The School’s Kelly Pope, Associate Professor of Accounting, and colleague Video Producer Rick Salisbury have been awarded the 2012 Mark Chain/Federation of Schools of Accountancy Innovation in Graduate Teaching Award for their video documentary Crossing the Line: Ordinary People Committing Extraordinary Crimes.
The award, sponsored by the AICPA, recognizes exceptional graduate accounting course practices and resources.
The documentary features interviews with white-collar criminals and explores their motivations for committing financial crimes. It has been shown to students studying accounting at DePaul and other business schools around the country, as well as to accounting professionals.
Crossing the Line was shown to L&Q members in a special early screening in Fall 2011. The showing, sponsored by Ernst & Young and hosted by Prof. Pope, attracted a full house of students, friends and members to the then newly-opened Richard and Maggie Daley Center at the university’s Loop Campus.
This is the second accounting industry award for the documentary producing duo. In May, Pope and Salisbury won a Contribution to Teaching Award from the Professionalism and Ethics Committee of the American Accounting Association.
(Members attending the Fall 2012 L&Q Seminar “Trends in Financial Crimes and Fraud” [Sept. 24, 2012] had a sneak peek at Prof. Pope’s latest work, focusing on Rita Crundwell, formerly controller of Dixon, IL.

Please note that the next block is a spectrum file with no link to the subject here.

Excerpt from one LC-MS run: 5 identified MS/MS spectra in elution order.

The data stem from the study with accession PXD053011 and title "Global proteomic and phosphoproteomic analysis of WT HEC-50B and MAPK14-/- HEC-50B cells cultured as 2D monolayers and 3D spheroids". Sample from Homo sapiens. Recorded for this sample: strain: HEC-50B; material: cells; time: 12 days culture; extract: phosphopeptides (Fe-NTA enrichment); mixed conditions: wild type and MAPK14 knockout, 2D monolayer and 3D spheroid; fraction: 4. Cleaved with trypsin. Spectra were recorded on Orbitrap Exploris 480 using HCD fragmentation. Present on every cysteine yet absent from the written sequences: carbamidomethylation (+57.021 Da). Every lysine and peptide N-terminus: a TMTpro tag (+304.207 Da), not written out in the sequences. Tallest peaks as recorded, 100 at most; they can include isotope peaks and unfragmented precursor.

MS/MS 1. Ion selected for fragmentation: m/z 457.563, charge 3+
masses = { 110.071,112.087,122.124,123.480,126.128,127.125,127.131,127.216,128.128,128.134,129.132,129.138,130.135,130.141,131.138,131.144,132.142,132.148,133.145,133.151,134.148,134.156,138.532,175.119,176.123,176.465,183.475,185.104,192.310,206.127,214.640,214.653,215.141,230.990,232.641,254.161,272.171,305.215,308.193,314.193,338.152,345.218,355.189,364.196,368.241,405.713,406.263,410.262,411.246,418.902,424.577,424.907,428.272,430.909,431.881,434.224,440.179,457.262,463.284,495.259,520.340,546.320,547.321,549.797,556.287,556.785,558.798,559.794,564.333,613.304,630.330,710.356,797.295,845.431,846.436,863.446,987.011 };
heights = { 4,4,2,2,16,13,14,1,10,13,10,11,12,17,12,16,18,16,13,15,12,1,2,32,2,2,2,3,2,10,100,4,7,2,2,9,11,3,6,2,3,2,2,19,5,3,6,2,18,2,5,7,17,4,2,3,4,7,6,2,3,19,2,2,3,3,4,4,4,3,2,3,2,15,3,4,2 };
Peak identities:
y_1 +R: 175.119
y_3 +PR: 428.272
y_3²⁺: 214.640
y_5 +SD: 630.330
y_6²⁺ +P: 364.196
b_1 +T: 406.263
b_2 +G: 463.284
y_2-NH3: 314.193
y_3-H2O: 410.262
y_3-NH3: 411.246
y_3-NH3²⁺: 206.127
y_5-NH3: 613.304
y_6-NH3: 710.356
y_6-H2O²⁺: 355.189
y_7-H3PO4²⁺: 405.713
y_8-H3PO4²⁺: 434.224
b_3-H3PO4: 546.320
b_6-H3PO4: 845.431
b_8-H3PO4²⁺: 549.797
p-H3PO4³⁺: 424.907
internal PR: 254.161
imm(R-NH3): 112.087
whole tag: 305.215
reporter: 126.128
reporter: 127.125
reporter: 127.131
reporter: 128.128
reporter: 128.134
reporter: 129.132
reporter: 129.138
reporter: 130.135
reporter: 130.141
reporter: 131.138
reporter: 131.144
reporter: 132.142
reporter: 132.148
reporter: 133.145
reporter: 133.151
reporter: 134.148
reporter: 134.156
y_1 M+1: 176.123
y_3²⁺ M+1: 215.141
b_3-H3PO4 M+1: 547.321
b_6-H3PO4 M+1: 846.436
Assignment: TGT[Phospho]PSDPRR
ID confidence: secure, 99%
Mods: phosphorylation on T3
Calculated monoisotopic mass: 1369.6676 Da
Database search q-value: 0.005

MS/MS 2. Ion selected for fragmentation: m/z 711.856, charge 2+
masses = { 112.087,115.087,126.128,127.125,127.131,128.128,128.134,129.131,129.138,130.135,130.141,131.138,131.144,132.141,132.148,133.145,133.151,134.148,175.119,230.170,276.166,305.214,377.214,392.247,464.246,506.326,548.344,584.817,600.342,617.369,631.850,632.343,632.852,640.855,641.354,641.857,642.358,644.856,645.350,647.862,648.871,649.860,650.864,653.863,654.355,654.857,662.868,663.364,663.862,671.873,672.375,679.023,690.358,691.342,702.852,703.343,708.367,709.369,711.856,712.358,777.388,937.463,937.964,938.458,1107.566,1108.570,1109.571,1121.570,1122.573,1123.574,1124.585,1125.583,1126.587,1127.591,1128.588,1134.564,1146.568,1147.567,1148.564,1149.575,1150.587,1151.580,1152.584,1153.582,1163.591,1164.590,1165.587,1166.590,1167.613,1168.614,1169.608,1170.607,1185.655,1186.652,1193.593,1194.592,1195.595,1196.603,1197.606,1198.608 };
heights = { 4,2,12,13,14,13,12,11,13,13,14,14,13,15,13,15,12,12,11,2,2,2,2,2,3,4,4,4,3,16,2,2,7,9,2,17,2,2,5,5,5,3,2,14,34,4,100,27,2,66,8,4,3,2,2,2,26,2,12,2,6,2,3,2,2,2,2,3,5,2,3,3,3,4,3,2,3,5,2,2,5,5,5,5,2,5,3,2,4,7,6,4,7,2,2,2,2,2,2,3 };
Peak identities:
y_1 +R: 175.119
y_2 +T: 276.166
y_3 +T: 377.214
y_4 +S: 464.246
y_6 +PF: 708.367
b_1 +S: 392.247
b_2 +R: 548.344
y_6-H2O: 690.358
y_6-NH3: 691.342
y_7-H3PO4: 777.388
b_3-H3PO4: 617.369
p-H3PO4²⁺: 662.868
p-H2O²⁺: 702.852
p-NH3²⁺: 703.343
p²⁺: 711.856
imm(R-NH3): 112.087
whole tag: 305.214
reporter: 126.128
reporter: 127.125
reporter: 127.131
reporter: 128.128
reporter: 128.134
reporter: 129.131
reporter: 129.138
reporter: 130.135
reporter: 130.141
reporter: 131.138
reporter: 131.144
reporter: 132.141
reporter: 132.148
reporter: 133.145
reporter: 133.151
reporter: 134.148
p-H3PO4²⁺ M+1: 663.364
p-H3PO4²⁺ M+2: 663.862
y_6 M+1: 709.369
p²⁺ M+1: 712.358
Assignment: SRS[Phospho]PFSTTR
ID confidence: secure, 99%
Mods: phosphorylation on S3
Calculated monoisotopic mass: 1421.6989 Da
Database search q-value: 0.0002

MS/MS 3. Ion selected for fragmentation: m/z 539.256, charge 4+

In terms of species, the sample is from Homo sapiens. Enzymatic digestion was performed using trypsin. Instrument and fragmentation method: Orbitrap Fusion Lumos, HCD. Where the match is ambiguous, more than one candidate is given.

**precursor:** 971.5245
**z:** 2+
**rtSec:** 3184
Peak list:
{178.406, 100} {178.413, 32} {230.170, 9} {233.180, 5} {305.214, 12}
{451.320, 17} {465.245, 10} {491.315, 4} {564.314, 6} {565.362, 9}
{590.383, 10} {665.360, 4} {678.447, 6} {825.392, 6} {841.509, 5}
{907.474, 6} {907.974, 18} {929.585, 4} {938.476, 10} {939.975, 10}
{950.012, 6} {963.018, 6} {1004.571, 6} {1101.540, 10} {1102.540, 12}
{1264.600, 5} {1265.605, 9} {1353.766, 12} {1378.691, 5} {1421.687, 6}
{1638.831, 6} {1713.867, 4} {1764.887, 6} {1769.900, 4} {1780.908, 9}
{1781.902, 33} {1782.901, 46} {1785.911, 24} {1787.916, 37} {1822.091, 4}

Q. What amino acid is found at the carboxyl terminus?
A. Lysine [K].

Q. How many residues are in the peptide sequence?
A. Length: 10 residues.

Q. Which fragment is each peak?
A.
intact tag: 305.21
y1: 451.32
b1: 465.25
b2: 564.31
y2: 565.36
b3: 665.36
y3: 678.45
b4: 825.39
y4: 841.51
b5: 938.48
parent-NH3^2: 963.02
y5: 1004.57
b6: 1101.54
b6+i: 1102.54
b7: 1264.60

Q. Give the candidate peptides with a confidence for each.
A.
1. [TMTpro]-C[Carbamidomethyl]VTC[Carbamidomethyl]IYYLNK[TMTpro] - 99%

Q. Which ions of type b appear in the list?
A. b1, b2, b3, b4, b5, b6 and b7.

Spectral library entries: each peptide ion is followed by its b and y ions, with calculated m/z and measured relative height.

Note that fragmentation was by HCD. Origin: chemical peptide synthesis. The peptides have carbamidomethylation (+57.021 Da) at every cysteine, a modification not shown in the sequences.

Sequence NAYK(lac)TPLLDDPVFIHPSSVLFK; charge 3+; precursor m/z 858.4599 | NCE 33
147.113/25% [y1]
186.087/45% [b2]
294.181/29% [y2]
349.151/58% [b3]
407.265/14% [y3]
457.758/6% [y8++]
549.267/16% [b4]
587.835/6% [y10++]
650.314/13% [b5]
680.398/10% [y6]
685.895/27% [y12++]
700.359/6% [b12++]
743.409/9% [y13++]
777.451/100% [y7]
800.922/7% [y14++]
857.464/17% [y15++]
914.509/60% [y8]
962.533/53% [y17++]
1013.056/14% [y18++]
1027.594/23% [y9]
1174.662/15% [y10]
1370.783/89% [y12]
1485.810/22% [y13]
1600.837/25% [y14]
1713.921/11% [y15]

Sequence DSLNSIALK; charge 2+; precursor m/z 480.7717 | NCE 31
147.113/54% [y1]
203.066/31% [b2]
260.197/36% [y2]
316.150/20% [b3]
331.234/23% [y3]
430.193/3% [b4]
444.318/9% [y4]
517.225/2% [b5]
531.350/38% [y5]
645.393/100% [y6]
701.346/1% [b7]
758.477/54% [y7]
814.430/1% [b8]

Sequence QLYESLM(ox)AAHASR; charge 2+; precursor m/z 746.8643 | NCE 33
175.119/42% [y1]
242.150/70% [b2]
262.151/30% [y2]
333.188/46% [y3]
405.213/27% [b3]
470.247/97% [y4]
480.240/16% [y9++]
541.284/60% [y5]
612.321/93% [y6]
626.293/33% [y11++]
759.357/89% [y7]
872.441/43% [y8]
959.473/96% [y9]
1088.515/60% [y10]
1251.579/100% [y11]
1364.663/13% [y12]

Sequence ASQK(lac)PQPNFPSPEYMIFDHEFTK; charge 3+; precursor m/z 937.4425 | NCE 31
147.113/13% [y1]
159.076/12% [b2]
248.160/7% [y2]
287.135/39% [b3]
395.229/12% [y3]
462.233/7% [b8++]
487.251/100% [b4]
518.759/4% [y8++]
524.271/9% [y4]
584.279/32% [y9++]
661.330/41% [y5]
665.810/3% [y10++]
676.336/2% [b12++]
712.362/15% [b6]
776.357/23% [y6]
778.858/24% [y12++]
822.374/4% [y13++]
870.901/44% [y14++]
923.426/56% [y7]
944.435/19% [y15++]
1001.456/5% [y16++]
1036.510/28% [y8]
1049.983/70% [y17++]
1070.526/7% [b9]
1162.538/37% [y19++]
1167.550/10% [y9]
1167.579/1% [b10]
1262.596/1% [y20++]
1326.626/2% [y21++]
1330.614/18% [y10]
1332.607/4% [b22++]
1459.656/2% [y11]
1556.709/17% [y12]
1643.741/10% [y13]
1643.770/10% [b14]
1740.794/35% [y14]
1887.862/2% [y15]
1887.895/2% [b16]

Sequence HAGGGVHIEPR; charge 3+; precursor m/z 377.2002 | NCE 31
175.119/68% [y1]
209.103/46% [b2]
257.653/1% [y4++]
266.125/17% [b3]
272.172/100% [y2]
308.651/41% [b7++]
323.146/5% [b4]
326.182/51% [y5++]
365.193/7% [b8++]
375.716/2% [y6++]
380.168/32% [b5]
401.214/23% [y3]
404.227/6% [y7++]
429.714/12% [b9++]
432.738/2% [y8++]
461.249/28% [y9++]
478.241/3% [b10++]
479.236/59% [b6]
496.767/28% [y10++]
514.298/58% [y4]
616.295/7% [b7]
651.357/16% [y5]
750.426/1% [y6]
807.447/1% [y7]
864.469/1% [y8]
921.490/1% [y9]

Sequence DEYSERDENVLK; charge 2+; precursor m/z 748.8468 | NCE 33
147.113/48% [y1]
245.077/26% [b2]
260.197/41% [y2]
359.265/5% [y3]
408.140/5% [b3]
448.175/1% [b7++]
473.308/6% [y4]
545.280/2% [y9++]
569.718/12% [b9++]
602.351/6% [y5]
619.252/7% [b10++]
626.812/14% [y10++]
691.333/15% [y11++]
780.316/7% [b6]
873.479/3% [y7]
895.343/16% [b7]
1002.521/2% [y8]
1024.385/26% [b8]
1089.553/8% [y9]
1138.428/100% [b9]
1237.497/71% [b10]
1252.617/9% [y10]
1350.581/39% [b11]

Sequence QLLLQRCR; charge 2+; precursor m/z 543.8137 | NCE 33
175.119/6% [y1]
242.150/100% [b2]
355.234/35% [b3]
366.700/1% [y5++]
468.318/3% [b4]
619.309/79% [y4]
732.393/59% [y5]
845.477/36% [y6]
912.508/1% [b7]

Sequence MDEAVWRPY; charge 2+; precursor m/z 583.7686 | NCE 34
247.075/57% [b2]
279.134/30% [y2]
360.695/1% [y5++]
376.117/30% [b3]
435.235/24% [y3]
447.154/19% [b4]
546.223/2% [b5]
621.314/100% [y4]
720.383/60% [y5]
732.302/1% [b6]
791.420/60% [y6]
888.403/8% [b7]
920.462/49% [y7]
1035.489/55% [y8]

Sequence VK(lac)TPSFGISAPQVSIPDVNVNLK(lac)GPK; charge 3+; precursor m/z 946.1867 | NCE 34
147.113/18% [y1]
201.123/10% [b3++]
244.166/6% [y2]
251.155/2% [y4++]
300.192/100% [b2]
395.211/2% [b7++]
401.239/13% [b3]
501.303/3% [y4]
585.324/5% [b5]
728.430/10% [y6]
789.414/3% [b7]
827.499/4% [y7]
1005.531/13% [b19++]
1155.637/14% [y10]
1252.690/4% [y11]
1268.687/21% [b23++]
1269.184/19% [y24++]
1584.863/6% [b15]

Lights, Camera … Jail: “Crossing the Line” Show Draws a Crowd
“Crossing the Line: Ordinary People Committing Extraordinary Crimes,” a new white-collar crime documentary by the School’s Prof. Kelly Pope and Rick Salisbury, Driehaus College of Business video producer, was presented to a just-about SRO crowd Friday, February 24, 2012, at the College of Communication Theater at DePaul’s Loop Campus Daley Building. The 90-minute film is far more than a “good accounting/bad accounting” how-to, or a TV procedural for fans of forensic accounting.
“Crossing the Line” documents the pull of fraud on ordinary business professionals, showing how corporate pressures, expectations and targets can–when combined with human nature–exert values-warping and life-changing forces on those in or aspiring to the C-suite. That is, just about all of us. Through interviews and first-person accounts, convicted felons tell their stories: the small beginnings, the ever-expanding cover-ups, the growing desperation, and the eventual disclosure, punishment, and ruined lives. Insightful, timely and at times sobering, “Crossing the Line” documents not only the financial and criminal sides of fraud, but also its human cost.